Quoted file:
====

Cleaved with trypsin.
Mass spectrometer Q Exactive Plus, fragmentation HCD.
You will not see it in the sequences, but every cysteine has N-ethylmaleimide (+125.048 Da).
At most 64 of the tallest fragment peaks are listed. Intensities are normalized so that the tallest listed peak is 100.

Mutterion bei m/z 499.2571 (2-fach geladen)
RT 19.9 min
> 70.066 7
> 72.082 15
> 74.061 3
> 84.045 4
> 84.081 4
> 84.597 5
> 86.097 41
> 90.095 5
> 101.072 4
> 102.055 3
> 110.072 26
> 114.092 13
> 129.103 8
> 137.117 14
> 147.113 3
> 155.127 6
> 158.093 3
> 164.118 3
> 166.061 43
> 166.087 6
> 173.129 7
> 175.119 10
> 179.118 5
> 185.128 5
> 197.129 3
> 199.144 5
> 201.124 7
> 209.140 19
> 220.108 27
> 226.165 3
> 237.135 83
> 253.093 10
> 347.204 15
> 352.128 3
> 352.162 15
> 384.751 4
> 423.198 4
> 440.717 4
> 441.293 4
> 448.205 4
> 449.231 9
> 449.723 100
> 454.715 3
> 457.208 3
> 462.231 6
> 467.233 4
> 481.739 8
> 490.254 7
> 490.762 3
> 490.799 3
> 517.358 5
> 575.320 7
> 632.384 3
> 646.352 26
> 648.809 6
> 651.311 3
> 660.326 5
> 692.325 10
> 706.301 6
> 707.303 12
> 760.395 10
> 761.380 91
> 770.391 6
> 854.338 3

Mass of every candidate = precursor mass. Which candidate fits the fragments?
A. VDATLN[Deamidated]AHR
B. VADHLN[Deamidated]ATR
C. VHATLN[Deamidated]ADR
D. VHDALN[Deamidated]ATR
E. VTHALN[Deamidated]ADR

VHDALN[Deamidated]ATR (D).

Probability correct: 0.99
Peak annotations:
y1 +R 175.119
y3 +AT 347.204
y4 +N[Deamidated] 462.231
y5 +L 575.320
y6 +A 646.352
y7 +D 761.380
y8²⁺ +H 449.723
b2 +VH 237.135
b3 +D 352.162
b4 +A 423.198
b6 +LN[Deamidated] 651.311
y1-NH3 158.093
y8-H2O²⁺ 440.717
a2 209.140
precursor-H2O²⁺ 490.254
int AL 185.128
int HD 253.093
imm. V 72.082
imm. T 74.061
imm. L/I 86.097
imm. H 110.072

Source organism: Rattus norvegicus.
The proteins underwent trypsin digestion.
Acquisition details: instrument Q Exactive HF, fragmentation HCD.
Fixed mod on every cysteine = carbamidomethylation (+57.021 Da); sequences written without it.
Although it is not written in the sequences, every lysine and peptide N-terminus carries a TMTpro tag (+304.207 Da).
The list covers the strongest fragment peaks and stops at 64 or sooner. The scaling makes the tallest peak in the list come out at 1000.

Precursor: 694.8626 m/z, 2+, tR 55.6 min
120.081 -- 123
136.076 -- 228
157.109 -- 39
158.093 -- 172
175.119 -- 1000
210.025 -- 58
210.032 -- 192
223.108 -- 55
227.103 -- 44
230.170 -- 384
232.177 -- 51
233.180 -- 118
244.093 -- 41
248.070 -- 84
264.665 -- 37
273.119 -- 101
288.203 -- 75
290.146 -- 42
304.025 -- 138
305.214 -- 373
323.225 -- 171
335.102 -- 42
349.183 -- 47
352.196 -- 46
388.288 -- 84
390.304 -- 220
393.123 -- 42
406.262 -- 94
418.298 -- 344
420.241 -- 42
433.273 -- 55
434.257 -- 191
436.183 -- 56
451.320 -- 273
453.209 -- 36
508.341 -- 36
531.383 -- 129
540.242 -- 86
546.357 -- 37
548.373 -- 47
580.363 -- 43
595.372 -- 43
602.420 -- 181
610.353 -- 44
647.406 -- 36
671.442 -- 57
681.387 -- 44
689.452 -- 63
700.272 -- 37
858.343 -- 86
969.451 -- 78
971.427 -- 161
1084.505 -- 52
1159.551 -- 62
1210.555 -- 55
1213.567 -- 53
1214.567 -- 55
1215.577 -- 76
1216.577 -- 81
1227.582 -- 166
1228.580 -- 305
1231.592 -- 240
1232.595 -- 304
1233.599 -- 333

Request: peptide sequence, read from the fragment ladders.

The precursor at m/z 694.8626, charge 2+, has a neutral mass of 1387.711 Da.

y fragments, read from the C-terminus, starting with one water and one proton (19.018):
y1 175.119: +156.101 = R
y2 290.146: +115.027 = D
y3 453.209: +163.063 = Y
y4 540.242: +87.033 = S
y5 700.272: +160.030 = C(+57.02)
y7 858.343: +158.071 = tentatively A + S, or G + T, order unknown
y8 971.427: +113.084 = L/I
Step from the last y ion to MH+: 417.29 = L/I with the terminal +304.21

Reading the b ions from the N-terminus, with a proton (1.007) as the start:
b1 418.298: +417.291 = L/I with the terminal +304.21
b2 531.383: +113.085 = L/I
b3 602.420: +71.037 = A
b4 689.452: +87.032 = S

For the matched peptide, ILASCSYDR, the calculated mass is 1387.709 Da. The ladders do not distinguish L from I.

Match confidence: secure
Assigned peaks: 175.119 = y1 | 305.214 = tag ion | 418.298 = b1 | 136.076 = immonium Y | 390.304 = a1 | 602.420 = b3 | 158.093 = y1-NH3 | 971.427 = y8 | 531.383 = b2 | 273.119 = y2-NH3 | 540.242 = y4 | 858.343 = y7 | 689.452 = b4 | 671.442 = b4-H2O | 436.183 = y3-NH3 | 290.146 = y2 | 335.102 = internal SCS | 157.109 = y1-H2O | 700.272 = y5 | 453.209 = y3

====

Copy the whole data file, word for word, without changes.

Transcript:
Cleaved with trypsin.
Mass spectrometer Q Exactive Plus, fragmentation HCD.
You will not see it in the sequences, but every cysteine has N-ethylmaleimide (+125.048 Da).
At most 64 of the tallest fragment peaks are listed. Intensities are normalized so that the tallest listed peak is 100.

Mutterion bei m/z 499.2571 (2-fach geladen)
RT 19.9 min
> 70.066 7
> 72.082 15
> 74.061 3
> 84.045 4
> 84.081 4
> 84.597 5
> 86.097 41
> 90.095 5
> 101.072 4
> 102.055 3
> 110.072 26
> 114.092 13
> 129.103 8
> 137.117 14
> 147.113 3
> 155.127 6
> 158.093 3
> 164.118 3
> 166.061 43
> 166.087 6
> 173.129 7
> 175.119 10
> 179.118 5
> 185.128 5
> 197.129 3
> 199.144 5
> 201.124 7
> 209.140 19
> 220.108 27
> 226.165 3
> 237.135 83
> 253.093 10
> 347.204 15
> 352.128 3
> 352.162 15
> 384.751 4
> 423.198 4
> 440.717 4
> 441.293 4
> 448.205 4
> 449.231 9
> 449.723 100
> 454.715 3
> 457.208 3
> 462.231 6
> 467.233 4
> 481.739 8
> 490.254 7
> 490.762 3
> 490.799 3
> 517.358 5
> 575.320 7
> 632.384 3
> 646.352 26
> 648.809 6
> 651.311 3
> 660.326 5
> 692.325 10
> 706.301 6
> 707.303 12
> 760.395 10
> 761.380 91
> 770.391 6
> 854.338 3

Mass of every candidate = precursor mass. Which candidate fits the fragments?
A. VDATLN[Deamidated]AHR
B. VADHLN[Deamidated]ATR
C. VHATLN[Deamidated]ADR
D. VHDALN[Deamidated]ATR
E. VTHALN[Deamidated]ADR

VHDALN[Deamidated]ATR (D).

Probability correct: 0.99
Peak annotations:
y1 +R 175.119
y3 +AT 347.204
y4 +N[Deamidated] 462.231
y5 +L 575.320
y6 +A 646.352
y7 +D 761.380
y8²⁺ +H 449.723
b2 +VH 237.135
b3 +D 352.162
b4 +A 423.198
b6 +LN[Deamidated] 651.311
y1-NH3 158.093
y8-H2O²⁺ 440.717
a2 209.140
precursor-H2O²⁺ 490.254
int AL 185.128
int HD 253.093
imm. V 72.082
imm. T 74.061
imm. L/I 86.097
imm. H 110.072

Source organism: Rattus norvegicus.
The proteins underwent trypsin digestion.
Acquisition details: instrument Q Exactive HF, fragmentation HCD.
Fixed mod on every cysteine = carbamidomethylation (+57.021 Da); sequences written without it.
Although it is not written in the sequences, every lysine and peptide N-terminus carries a TMTpro tag (+304.207 Da).
The list covers the strongest fragment peaks and stops at 64 or sooner. The scaling makes the tallest peak in the list come out at 1000.

Precursor: 694.8626 m/z, 2+, tR 55.6 min
120.081 -- 123
136.076 -- 228
157.109 -- 39
158.093 -- 172
175.119 -- 1000
210.025 -- 58
210.032 -- 192
223.108 -- 55
227.103 -- 44
230.170 -- 384
232.177 -- 51
233.180 -- 118
244.093 -- 41
248.070 -- 84
264.665 -- 37
273.119 -- 101
288.203 -- 75
290.146 -- 42
304.025 -- 138
305.214 -- 373
323.225 -- 171
335.102 -- 42
349.183 -- 47
352.196 -- 46
388.288 -- 84
390.304 -- 220
393.123 -- 42
406.262 -- 94
418.298 -- 344
420.241 -- 42
433.273 -- 55
434.257 -- 191
436.183 -- 56
451.320 -- 273
453.209 -- 36
508.341 -- 36
531.383 -- 129
540.242 -- 86
546.357 -- 37
548.373 -- 47
580.363 -- 43
595.372 -- 43
602.420 -- 181
610.353 -- 44
647.406 -- 36
671.442 -- 57
681.387 -- 44
689.452 -- 63
700.272 -- 37
858.343 -- 86
969.451 -- 78
971.427 -- 161
1084.505 -- 52
1159.551 -- 62
1210.555 -- 55
1213.567 -- 53
1214.567 -- 55
1215.577 -- 76
1216.577 -- 81
1227.582 -- 166
1228.580 -- 305
1231.592 -- 240
1232.595 -- 304
1233.599 -- 333

Request: peptide sequence, read from the fragment ladders.

The precursor at m/z 694.8626, charge 2+, has a neutral mass of 1387.711 Da.

y fragments, read from the C-terminus, starting with one water and one proton (19.018):
y1 175.119: +156.101 = R
y2 290.146: +115.027 = D
y3 453.209: +163.063 = Y
y4 540.242: +87.033 = S
y5 700.272: +160.030 = C(+57.02)
y7 858.343: +158.071 = tentatively A + S, or G + T, order unknown
y8 971.427: +113.084 = L/I
Step from the last y ion to MH+: 417.29 = L/I with the terminal +304.21

Reading the b ions from the N-terminus, with a proton (1.007) as the start:
b1 418.298: +417.291 = L/I with the terminal +304.21
b2 531.383: +113.085 = L/I
b3 602.420: +71.037 = A
b4 689.452: +87.032 = S

For the matched peptide, ILASCSYDR, the calculated mass is 1387.709 Da. The ladders do not distinguish L from I.

Match confidence: secure
Assigned peaks: 175.119 = y1 | 305.214 = tag ion | 418.298 = b1 | 136.076 = immonium Y | 390.304 = a1 | 602.420 = b3 | 158.093 = y1-NH3 | 971.427 = y8 | 531.383 = b2 | 273.119 = y2-NH3 | 540.242 = y4 | 858.343 = y7 | 689.452 = b4 | 671.442 = b4-H2O | 436.183 = y3-NH3 | 290.146 = y2 | 335.102 = internal SCS | 157.109 = y1-H2O | 700.272 = y5 | 453.209 = y3